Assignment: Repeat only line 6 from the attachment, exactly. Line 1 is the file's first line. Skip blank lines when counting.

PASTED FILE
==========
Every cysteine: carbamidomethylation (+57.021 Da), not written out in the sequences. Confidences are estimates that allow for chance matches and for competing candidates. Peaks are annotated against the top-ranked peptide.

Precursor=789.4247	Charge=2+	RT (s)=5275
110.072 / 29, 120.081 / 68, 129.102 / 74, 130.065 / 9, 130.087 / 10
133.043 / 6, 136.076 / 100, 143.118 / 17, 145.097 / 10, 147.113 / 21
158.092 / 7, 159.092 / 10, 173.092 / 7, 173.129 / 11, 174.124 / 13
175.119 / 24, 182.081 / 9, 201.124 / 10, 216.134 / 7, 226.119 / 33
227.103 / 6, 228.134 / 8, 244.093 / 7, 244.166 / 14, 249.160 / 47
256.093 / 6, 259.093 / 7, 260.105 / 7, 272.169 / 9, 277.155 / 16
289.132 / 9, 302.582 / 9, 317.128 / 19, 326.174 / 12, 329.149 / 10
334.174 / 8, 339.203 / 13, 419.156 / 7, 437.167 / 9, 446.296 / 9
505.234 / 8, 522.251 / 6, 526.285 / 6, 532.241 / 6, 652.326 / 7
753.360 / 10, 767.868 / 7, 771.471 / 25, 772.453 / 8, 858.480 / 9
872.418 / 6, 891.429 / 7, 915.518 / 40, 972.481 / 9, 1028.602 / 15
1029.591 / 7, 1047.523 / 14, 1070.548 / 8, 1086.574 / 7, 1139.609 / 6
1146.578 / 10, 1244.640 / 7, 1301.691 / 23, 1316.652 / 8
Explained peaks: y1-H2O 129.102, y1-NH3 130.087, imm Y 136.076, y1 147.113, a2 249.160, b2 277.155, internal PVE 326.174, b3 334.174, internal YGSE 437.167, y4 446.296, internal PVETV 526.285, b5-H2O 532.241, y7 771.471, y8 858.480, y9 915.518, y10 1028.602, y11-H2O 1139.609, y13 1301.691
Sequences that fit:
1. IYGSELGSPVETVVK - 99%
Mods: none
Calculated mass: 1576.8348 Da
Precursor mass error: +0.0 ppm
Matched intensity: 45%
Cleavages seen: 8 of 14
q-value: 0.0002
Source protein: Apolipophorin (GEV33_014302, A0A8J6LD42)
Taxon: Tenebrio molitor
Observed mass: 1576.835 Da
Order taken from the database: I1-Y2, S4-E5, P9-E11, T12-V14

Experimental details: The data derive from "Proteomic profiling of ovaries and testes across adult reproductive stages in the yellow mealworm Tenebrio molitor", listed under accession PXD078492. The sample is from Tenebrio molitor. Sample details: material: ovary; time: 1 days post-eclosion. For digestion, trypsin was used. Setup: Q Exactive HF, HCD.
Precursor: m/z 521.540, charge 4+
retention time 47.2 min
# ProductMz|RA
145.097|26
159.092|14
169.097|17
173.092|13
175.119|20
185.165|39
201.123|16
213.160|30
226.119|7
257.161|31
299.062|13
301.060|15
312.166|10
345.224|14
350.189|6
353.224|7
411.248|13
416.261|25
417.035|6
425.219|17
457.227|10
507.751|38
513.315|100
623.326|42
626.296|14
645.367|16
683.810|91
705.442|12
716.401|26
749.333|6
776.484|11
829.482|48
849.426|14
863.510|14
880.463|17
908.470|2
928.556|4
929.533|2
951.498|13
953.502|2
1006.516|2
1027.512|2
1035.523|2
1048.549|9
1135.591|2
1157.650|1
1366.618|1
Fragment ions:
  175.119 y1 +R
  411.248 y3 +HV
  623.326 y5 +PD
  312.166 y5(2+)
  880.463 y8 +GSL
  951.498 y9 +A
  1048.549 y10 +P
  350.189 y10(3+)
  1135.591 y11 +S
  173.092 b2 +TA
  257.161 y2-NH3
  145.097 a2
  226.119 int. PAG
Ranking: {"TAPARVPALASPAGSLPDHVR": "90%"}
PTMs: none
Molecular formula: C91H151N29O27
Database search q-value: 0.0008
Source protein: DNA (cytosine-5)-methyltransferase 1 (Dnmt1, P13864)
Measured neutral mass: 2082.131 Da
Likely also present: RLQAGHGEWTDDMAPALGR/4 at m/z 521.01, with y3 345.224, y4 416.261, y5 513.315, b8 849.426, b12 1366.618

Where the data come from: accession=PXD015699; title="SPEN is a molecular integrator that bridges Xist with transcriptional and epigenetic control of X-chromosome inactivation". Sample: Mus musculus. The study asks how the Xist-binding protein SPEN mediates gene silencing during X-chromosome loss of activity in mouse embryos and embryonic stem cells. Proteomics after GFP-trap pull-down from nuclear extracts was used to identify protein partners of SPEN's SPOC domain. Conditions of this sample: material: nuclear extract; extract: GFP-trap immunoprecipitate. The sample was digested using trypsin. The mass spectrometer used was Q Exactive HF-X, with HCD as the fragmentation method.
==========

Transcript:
175.119 / 24, 182.081 / 9, 201.124 / 10, 216.134 / 7, 226.119 / 33